Improving the lives of families with twins, triplets or more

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Pregnancy

Work and Finance

 

There’s no universally agreed date by which you should start maternity leave. How long you continue at work will depend on the kind of tasks you do there, your health and how the pregnancy is going, how flexible your employer can be if you have one, and how you feel.

Bear in mind that twins, triplets or more are physically demanding, though. It’s a good idea to leave a period for rest and relaxation at the end of your pregnancy, and most people who’ve been there recommend stopping work at some time between 28 and 30 weeks.

If you are carrying more than two babies, or have any health complications, you may need to stop working before this. 

 

Sure Start Maternity Grant 

If you are on a low income, the Sure Start Maternity Grant is a one-off payment to help towards the costs of a new baby. The grant comes from the Social Fund and you don’t have to repay it. The grant isn’t affected by any savings, and currently stands at £500 for each baby for first born children but less if you have children already and then have twins, triplets or more.

A word of warning: each year we hear from parents of multiples who miss out on a Sure Start Maternity Grant because they get their forms in too late. This is especially likely to happen where babies are born premature or poorly and the first weeks are taken up with caring for them in hospital. But it also happens to parents run off their feet at home with their newborns.

It’s therefore worth filling in the forms well before the babies are born. In fact, you can claim from 11 weeks before the birth until the baby is three months old. If you’re waiting for a decision on benefits or tax credits, do not delay in making your claim. You can fill these details in later; the important thing is to get your claim in within the three-month time limit. If you need a hand dealing with the forms, your midwife should be able to help.

For details of exactly who qualifies for a Sure Start Maternity Grant and how to claim, go to the Department for Work and Pensions (DWP) website at www.dwp.gov.uk.

Maternity leave: useful facts

If you are in permanent employment, you are entitled to take one year’s maternity leave. You can receive Statutory Maternity Pay (SMP) from your employer for nine months of that (39 weeks). Maternity leave is per pregnancy not per child, so you get no extra for twins, triplets or more.

The amount you get depends on your earnings. The first six weeks of SMP are earnings related and you will get a weekly rate equal to 90 per cent of your average weekly earnings (there is no upper limit). The remaining 33 weeks are paid at the weekly standard rate SMP of £135.45 (from 1 April 2012) or the earnings-related rate if this is less than standard rate SMP.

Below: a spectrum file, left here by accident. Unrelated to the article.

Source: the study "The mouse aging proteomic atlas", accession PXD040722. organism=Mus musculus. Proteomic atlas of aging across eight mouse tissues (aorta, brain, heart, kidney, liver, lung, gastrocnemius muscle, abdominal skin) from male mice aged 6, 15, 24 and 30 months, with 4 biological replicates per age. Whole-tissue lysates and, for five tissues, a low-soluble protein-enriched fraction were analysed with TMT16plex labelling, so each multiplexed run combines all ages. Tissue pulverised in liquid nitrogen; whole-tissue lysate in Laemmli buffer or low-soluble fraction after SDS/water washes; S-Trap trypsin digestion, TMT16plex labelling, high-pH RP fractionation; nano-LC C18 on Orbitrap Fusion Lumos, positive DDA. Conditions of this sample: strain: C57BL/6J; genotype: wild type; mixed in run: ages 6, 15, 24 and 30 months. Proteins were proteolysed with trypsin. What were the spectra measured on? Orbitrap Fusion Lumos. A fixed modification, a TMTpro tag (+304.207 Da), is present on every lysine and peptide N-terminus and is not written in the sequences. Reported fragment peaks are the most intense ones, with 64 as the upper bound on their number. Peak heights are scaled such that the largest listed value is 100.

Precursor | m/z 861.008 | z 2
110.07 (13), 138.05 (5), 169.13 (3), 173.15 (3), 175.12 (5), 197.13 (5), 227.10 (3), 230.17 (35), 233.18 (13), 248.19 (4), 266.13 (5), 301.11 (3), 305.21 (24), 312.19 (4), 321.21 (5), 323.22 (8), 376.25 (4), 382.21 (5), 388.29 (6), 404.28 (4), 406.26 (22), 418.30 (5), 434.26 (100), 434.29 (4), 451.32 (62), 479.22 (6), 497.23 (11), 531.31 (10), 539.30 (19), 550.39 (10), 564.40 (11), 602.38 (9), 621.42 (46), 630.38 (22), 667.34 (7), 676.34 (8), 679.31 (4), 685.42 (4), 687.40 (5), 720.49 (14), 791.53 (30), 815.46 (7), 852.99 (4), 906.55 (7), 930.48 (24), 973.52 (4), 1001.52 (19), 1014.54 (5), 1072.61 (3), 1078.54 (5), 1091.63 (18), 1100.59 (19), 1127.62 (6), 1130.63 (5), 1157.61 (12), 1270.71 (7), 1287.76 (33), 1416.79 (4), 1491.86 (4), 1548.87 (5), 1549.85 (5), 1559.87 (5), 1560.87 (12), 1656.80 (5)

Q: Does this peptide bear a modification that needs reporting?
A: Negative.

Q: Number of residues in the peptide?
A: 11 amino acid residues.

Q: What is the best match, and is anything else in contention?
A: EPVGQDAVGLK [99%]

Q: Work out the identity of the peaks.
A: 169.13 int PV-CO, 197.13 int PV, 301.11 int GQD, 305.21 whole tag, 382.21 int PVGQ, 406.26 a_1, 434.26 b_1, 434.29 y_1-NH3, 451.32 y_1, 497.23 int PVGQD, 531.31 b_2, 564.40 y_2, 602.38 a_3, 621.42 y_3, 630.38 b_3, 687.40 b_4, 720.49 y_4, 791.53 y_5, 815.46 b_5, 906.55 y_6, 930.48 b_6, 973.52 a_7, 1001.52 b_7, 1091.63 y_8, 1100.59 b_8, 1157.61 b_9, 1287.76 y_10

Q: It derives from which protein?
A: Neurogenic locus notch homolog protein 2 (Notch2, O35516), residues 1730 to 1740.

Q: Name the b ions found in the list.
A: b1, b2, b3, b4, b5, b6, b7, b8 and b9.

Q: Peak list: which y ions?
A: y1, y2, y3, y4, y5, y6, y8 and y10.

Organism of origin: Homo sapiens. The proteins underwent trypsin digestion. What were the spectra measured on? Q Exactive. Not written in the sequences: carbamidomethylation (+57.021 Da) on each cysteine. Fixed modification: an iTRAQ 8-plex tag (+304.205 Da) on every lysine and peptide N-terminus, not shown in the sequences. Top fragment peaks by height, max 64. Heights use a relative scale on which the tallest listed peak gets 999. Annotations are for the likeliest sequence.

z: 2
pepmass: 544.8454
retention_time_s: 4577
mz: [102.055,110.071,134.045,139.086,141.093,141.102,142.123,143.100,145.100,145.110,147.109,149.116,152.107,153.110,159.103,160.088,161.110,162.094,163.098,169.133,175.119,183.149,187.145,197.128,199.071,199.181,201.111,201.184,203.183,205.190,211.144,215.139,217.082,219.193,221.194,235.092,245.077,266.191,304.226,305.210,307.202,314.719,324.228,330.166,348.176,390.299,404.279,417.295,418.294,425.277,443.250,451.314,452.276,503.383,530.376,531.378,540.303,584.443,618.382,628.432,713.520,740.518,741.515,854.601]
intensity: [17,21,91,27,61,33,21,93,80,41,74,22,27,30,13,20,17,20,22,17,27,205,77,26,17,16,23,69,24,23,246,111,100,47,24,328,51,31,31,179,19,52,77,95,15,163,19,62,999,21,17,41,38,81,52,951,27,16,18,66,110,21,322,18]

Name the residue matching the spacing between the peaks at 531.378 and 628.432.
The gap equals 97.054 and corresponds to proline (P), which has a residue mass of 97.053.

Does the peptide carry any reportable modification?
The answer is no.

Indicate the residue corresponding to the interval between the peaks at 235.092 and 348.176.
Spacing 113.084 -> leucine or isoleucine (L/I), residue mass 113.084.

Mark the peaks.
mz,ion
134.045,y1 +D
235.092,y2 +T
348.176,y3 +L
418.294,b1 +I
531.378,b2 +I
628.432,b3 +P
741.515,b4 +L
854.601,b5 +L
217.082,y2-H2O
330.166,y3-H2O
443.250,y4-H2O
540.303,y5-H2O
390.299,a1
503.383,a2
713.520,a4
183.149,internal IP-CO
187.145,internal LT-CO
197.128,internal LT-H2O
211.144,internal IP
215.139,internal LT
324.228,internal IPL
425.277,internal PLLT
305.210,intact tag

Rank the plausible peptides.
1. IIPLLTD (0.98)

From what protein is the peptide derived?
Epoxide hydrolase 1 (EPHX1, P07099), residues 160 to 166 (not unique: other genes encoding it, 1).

The earliest date SMP can start is the 11th week before your babies are due, and the latest from the day following the birth. If the babies are born earlier than this, SMP will start from the day following the birth. You will be able to work for a total of 10 days during your maternity leave without losing entitlement.

To claim SMP, you need to tell your employer when you want it to start, and you have to do this by the 15th week before the babies are due (they will need to see your MATB1 maternity certificate, available from your midwife or doctor at around 20 weeks of pregnancy). You are entitled to change your mind, but must give your employer 28 days’ notice.

You can still get SMP from your employer even if you don’t intend to return to work, and you will not have to pay it back.

Self-employed women and others not entitled to SMP may be entitled to Maternity Allowance (MA). The amount depends on your gross average weekly earnings. You will get the standard rate of MA, which is £135.45 a week (from 9 April 2012) or 90 per cent of your gross average weekly earnings, if this calculation results in a figure which is less than the standard rate of MA. The rules are slightly different for women holding a Small Earning Exemption Certificate, and it is best to consult the DWP website at www.dwp.gov.uk.

If a multiple pregnancy affects your health so that you have to stop work before you are entitled to maternity benefits, you may be able to claim sickness benefits instead. For more on this as well as the other benefits listed above, contact the DWP.

Tamba’s Preparing for Parenthood Guide also outlines who qualifies for SMP and MA, how to claim paternity leave and pay, and what unpaid leave both parents can take.

Follow the links to find out more about finding out you are expecting multiples, antenatal care, looking after yourself, common symptoms in multiple pregnancies, complications, preparing for your babies’ arrival, and birth plans.

 
 
 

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